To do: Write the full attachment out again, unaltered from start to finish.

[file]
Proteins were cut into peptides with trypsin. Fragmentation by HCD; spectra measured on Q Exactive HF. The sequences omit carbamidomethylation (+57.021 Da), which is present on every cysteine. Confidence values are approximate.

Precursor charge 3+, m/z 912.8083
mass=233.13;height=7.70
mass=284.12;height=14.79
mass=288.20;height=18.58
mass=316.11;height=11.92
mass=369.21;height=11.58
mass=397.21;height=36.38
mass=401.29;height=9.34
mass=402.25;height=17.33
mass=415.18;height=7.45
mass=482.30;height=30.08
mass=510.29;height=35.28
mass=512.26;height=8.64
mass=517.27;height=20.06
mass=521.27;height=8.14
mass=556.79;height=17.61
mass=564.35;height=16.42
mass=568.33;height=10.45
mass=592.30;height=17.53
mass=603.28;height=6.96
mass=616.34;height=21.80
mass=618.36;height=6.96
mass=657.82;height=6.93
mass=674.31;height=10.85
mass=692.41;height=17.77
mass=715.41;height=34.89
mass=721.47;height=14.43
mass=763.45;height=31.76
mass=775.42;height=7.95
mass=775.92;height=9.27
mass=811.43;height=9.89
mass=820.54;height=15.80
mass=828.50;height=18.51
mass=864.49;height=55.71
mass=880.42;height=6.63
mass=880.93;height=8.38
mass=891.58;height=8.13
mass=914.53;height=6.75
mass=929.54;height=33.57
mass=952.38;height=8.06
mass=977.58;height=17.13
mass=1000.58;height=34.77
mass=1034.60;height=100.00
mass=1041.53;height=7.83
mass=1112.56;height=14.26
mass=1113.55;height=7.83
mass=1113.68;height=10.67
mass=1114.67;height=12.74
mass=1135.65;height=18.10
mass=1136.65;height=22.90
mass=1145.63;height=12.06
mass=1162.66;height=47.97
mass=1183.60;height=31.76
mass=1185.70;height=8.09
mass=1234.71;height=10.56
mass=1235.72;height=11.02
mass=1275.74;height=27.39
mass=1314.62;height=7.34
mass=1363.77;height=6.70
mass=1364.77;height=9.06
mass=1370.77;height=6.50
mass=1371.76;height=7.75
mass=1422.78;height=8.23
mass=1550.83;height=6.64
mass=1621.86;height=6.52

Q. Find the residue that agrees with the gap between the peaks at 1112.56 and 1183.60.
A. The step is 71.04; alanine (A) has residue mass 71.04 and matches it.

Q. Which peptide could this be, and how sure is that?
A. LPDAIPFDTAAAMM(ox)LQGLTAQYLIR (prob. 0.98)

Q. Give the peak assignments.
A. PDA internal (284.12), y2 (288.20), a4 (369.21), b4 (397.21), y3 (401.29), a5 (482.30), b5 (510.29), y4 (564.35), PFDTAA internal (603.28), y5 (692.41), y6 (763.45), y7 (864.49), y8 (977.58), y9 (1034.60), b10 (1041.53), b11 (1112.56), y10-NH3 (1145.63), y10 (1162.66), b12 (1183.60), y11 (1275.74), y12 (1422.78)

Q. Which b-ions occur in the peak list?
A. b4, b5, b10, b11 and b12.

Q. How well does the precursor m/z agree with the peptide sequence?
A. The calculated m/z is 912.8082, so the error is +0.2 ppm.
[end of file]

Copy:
Proteins were cut into peptides with trypsin. Fragmentation by HCD; spectra measured on Q Exactive HF. The sequences omit carbamidomethylation (+57.021 Da), which is present on every cysteine. Confidence values are approximate.

Precursor charge 3+, m/z 912.8083
mass=233.13;height=7.70
mass=284.12;height=14.79
mass=288.20;height=18.58
mass=316.11;height=11.92
mass=369.21;height=11.58
mass=397.21;height=36.38
mass=401.29;height=9.34
mass=402.25;height=17.33
mass=415.18;height=7.45
mass=482.30;height=30.08
mass=510.29;height=35.28
mass=512.26;height=8.64
mass=517.27;height=20.06
mass=521.27;height=8.14
mass=556.79;height=17.61
mass=564.35;height=16.42
mass=568.33;height=10.45
mass=592.30;height=17.53
mass=603.28;height=6.96
mass=616.34;height=21.80
mass=618.36;height=6.96
mass=657.82;height=6.93
mass=674.31;height=10.85
mass=692.41;height=17.77
mass=715.41;height=34.89
mass=721.47;height=14.43
mass=763.45;height=31.76
mass=775.42;height=7.95
mass=775.92;height=9.27
mass=811.43;height=9.89
mass=820.54;height=15.80
mass=828.50;height=18.51
mass=864.49;height=55.71
mass=880.42;height=6.63
mass=880.93;height=8.38
mass=891.58;height=8.13
mass=914.53;height=6.75
mass=929.54;height=33.57
mass=952.38;height=8.06
mass=977.58;height=17.13
mass=1000.58;height=34.77
mass=1034.60;height=100.00
mass=1041.53;height=7.83
mass=1112.56;height=14.26
mass=1113.55;height=7.83
mass=1113.68;height=10.67
mass=1114.67;height=12.74
mass=1135.65;height=18.10
mass=1136.65;height=22.90
mass=1145.63;height=12.06
mass=1162.66;height=47.97
mass=1183.60;height=31.76
mass=1185.70;height=8.09
mass=1234.71;height=10.56
mass=1235.72;height=11.02
mass=1275.74;height=27.39
mass=1314.62;height=7.34
mass=1363.77;height=6.70
mass=1364.77;height=9.06
mass=1370.77;height=6.50
mass=1371.76;height=7.75
mass=1422.78;height=8.23
mass=1550.83;height=6.64
mass=1621.86;height=6.52

Q. Find the residue that agrees with the gap between the peaks at 1112.56 and 1183.60.
A. The step is 71.04; alanine (A) has residue mass 71.04 and matches it.

Q. Which peptide could this be, and how sure is that?
A. LPDAIPFDTAAAMM(ox)LQGLTAQYLIR (prob. 0.98)

Q. Give the peak assignments.
A. PDA internal (284.12), y2 (288.20), a4 (369.21), b4 (397.21), y3 (401.29), a5 (482.30), b5 (510.29), y4 (564.35), PFDTAA internal (603.28), y5 (692.41), y6 (763.45), y7 (864.49), y8 (977.58), y9 (1034.60), b10 (1041.53), b11 (1112.56), y10-NH3 (1145.63), y10 (1162.66), b12 (1183.60), y11 (1275.74), y12 (1422.78)

Q. Which b-ions occur in the peak list?
A. b4, b5, b10, b11 and b12.

Q. How well does the precursor m/z agree with the peptide sequence?
A. The calculated m/z is 912.8082, so the error is +0.2 ppm.